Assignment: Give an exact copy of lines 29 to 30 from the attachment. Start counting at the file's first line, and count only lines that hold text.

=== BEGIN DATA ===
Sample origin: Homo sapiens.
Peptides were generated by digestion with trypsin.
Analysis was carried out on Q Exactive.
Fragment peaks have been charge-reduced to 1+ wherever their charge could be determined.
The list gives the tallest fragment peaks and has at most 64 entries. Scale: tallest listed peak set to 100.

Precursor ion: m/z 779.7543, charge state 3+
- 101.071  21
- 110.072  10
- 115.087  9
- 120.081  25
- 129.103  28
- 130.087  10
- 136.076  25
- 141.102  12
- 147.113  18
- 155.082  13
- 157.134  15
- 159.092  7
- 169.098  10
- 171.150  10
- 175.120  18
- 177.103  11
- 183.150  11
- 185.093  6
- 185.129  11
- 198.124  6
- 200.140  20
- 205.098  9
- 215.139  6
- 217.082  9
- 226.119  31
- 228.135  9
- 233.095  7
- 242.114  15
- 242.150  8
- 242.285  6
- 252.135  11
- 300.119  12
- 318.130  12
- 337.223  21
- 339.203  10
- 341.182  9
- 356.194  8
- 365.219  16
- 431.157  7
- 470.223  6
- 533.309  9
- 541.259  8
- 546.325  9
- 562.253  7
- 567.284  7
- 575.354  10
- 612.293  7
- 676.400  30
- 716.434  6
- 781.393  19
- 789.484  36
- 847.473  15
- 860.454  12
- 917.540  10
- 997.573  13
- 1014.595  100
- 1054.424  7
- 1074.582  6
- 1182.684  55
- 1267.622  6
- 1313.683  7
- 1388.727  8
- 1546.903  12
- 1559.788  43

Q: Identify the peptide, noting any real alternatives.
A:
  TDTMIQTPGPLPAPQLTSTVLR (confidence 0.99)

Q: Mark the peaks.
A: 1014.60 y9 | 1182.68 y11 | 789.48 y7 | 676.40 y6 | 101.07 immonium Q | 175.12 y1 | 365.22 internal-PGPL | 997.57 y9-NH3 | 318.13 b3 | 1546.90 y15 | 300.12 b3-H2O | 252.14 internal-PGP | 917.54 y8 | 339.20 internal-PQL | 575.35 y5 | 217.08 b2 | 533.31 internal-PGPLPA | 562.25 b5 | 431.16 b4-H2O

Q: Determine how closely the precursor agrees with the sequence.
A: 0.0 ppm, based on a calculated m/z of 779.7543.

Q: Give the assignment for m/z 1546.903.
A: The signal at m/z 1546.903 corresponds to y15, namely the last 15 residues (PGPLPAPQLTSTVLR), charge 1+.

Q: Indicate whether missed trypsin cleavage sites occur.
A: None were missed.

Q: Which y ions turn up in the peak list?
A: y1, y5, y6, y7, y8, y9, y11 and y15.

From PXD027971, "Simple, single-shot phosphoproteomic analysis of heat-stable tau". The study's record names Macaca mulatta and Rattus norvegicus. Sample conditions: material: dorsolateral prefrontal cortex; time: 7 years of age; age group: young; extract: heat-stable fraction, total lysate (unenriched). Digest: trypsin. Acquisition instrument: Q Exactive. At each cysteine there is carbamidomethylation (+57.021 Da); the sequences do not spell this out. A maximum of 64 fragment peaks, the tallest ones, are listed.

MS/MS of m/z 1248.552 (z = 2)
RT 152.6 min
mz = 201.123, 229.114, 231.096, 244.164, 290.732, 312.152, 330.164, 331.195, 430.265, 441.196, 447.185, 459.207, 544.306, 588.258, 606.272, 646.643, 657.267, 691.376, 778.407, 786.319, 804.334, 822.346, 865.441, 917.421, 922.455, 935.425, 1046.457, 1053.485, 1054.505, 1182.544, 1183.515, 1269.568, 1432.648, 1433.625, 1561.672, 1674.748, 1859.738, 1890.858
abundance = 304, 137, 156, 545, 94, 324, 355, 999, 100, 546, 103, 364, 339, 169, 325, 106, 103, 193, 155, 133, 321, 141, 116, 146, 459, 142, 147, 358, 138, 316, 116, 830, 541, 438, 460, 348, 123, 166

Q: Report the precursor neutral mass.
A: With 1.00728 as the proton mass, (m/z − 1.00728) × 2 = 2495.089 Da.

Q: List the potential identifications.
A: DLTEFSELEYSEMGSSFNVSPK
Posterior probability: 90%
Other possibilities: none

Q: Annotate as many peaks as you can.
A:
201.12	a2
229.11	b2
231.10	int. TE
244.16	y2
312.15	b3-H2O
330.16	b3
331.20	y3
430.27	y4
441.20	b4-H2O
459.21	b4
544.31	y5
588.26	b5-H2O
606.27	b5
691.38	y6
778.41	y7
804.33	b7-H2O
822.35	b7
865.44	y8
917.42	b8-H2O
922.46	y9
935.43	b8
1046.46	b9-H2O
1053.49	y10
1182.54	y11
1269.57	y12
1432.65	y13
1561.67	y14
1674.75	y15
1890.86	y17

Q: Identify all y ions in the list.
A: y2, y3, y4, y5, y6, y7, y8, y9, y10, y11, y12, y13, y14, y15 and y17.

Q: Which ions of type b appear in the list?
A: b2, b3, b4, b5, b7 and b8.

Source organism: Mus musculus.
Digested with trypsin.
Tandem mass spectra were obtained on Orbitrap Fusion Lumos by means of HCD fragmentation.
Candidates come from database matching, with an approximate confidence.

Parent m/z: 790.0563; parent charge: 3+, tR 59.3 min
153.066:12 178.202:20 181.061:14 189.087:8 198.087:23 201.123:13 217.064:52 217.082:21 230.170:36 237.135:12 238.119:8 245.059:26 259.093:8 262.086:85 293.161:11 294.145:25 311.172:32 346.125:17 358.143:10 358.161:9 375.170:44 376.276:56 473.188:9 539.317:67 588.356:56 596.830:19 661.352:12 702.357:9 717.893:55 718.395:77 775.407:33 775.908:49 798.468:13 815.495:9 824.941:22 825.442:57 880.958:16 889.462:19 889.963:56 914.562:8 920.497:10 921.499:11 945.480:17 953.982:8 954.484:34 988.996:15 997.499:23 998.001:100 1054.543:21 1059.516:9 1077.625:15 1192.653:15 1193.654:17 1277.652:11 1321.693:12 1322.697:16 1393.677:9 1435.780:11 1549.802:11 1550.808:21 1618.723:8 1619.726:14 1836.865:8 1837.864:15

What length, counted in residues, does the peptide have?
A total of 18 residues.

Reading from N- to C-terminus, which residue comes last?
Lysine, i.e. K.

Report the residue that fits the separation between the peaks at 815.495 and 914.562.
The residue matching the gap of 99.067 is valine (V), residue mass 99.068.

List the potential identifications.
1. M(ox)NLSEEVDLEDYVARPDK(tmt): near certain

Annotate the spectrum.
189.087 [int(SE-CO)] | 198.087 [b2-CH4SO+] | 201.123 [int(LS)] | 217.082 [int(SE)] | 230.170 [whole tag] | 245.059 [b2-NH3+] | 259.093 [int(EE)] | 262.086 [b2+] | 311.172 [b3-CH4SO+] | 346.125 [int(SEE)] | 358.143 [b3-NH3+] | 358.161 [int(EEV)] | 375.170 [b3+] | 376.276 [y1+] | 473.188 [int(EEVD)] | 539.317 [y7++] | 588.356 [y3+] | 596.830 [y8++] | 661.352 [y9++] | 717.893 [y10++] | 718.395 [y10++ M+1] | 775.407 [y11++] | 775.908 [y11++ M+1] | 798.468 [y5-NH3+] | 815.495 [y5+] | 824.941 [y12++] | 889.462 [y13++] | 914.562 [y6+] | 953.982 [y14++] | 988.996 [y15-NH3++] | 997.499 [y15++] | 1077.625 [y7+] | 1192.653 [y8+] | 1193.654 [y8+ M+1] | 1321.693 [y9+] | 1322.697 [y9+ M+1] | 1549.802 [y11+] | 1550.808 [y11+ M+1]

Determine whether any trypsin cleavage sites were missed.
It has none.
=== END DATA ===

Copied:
- 215.139  6
- 217.082  9